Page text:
If we want change, we need a total reform of police departments throughout this country. That is going to require taking a hard look at our requirements to become a police officer, our disciplinary procedures when civilian complaints are filed, and a review of what and how we police. No one deserves to lose their life based upon the accusation of carrying counterfeit cash. We also need to hold police officers accountable for their actions. While it is their duty to protect and serve they should not be above the law. Even at this very moment, police officers are overstepping their boundaries.
If we want change, we have to build a sense of camaraderie between the police and community. A sense of working together and creating positive experiences. We have to be honest about the fact that we haven't allowed that to happen because we have utilized our police department as a revenue-generating entity. We are more concerned with cops writing tickets than protecting and serving. Even during these moments of protest we are witness to the differences made when the police supported the protesters and stood hand in hand with them or took a knee. It resulted in less violence and more peaceful protest. People felt heard; people felt respected; people felt like they mattered.
While we like to regard the system as broken, I've come to believe the system is working exactly as it was meant to for the people who are benefiting from it. We need a new system.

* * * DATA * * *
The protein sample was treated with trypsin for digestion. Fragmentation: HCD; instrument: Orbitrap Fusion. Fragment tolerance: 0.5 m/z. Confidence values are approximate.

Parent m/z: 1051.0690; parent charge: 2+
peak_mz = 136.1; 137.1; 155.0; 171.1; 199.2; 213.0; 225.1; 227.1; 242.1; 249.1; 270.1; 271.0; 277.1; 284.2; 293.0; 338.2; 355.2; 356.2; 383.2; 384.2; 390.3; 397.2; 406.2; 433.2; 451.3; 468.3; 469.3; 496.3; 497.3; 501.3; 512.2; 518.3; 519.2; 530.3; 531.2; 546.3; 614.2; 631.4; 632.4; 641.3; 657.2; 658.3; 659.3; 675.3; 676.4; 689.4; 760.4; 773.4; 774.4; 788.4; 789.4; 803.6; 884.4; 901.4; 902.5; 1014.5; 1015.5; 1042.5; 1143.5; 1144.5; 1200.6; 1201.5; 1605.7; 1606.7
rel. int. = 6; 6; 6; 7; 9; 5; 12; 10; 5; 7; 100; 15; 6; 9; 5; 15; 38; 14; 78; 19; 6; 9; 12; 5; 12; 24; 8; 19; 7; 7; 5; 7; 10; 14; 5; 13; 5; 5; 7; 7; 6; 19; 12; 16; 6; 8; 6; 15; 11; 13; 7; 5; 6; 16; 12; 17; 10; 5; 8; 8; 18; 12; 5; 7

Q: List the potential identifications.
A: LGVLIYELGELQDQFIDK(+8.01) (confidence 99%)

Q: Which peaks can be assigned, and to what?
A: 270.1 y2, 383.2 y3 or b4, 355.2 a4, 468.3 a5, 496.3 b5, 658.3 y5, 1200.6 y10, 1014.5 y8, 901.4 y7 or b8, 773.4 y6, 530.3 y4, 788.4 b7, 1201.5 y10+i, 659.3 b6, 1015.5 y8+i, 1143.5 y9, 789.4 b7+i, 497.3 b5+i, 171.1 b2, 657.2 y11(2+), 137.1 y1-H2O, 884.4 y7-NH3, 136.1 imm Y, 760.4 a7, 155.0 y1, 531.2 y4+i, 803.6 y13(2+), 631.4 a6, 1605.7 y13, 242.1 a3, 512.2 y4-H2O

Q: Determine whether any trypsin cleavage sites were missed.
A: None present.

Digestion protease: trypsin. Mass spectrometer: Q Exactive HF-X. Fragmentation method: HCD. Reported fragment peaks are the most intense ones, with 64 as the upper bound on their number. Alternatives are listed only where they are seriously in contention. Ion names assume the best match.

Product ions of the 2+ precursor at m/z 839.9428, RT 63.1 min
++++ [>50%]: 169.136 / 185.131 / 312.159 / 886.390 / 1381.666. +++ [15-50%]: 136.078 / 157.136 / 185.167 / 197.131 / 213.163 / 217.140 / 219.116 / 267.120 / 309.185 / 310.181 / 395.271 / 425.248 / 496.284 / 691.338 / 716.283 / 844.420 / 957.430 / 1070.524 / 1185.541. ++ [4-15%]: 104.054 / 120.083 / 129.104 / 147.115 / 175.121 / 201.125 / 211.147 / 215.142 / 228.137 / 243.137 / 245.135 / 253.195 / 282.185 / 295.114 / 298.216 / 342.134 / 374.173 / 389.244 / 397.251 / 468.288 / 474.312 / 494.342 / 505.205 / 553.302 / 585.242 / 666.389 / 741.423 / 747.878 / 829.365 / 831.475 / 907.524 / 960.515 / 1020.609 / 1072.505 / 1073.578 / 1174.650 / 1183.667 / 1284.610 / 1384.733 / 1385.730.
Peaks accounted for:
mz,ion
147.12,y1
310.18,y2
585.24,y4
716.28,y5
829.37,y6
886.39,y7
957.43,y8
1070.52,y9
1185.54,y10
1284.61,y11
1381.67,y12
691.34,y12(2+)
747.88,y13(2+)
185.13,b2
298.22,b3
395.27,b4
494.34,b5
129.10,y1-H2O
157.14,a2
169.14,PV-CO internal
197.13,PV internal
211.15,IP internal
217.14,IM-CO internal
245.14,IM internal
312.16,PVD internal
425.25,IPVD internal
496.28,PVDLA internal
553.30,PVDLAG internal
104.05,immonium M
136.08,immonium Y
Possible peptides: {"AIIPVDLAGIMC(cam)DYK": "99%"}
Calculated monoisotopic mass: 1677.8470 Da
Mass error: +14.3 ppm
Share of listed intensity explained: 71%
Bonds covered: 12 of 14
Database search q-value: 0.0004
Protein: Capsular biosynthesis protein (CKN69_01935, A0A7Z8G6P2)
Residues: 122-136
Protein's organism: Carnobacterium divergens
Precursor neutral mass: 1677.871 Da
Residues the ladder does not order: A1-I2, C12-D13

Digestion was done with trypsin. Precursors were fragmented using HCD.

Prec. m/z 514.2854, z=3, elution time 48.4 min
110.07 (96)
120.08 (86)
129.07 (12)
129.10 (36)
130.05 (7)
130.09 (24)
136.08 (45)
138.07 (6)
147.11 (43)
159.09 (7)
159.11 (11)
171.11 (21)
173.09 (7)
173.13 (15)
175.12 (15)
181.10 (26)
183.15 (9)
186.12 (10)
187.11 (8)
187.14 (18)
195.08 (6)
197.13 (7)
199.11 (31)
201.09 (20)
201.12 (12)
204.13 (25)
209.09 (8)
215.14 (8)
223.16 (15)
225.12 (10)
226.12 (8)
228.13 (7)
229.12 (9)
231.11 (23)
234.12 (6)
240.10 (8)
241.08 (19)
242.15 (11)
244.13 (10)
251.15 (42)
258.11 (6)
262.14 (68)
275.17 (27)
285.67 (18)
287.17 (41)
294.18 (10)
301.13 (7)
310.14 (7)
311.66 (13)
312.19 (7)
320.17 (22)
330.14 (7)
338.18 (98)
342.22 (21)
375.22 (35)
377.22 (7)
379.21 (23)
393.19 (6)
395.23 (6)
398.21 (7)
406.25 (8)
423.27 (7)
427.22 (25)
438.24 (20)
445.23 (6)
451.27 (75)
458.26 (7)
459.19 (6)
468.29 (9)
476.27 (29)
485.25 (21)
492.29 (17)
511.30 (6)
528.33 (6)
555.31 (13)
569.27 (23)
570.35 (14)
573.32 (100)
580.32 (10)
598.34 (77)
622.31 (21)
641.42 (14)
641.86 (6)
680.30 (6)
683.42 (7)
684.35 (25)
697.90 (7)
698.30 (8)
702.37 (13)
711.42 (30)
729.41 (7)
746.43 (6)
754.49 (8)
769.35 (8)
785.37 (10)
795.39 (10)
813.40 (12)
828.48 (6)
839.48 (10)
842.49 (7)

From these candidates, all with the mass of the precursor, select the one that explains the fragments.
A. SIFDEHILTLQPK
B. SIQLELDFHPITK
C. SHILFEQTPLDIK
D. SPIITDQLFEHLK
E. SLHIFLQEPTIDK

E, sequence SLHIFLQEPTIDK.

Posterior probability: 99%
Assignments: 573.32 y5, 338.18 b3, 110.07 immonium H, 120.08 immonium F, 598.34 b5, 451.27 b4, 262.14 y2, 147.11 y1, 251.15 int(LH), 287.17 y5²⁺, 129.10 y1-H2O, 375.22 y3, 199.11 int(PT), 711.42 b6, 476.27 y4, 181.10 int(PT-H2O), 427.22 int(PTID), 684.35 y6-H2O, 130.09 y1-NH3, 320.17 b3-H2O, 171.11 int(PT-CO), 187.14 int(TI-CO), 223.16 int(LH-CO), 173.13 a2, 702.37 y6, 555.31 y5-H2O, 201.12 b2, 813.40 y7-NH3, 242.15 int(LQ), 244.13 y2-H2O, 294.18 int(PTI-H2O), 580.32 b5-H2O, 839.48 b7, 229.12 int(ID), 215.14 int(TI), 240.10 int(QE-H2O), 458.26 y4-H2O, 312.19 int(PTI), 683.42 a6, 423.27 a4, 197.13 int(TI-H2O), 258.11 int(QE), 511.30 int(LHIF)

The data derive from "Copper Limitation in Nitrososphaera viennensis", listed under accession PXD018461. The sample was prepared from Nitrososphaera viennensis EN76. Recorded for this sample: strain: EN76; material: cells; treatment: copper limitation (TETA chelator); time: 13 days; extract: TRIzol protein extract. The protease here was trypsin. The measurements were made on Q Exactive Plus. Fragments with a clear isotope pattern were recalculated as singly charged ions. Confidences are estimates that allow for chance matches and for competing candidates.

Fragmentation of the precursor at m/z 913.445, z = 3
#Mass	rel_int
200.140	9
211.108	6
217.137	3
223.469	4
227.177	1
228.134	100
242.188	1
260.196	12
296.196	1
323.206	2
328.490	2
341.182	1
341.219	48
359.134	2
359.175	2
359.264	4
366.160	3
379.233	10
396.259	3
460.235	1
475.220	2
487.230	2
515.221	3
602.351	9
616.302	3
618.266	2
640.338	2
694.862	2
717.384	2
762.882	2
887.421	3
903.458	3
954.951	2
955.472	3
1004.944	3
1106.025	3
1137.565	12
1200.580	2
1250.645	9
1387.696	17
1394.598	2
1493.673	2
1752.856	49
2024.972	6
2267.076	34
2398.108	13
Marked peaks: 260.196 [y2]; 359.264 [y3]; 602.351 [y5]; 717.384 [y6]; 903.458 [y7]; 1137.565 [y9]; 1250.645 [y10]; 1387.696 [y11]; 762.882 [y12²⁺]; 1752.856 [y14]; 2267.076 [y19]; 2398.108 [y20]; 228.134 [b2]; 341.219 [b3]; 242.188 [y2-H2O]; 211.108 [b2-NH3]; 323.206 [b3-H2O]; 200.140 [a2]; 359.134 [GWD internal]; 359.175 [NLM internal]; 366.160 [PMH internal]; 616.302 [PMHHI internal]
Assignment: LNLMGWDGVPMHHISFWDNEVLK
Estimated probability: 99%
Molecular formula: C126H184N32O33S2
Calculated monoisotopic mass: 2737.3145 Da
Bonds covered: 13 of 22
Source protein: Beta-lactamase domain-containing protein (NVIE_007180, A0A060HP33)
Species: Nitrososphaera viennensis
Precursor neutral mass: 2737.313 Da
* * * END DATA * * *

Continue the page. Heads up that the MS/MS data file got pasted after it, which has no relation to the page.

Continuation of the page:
If we want change, we have to be willing to clean house. And that means that some of you are going to have to step up to the plate and take roles of leadership. In my city alone, there are 35 city council seats that are term-limited in 2021. There are some that aren't termed but maybe their term should be up. Step up to the plate and run. If nothing else it will let our elected officials see that they need to stop being comfortable and do more. We don't need you out in the street taking selfies or reporting the problems to us. We need solutions. We need you in a room implementing policies that will ensure that these things don't continue to happen.
If we want change, we need to support grassroots candidates that are not in corporate pockets, who are not taking PAC money, and who really want to make a difference to their community. We need candidates that know first-hand and can relate to the experiences that many of us are going through.
We are at a pivotal moment. It is inspiring to see people from all races and backgrounds in the streets protesting, standing up for justice, and wanting to see change. We must seize this moment, but we must also be mindful that change requires more.
People often ask me why I decided to run for office? I am running for me. I am running for the little girl that was called nigger on Liberty Avenue. For the woman who has been pulled over for no reason. For my nephew who was consistently stopped during the era of stop and frisk. I am running for your son, your brother, and your nephew. I am running so that the next generation will never have to say, "All my life I had to fight." Because although we won't stop until we see justice and changes that address inequality and inequity effectively, this fight is exhausting.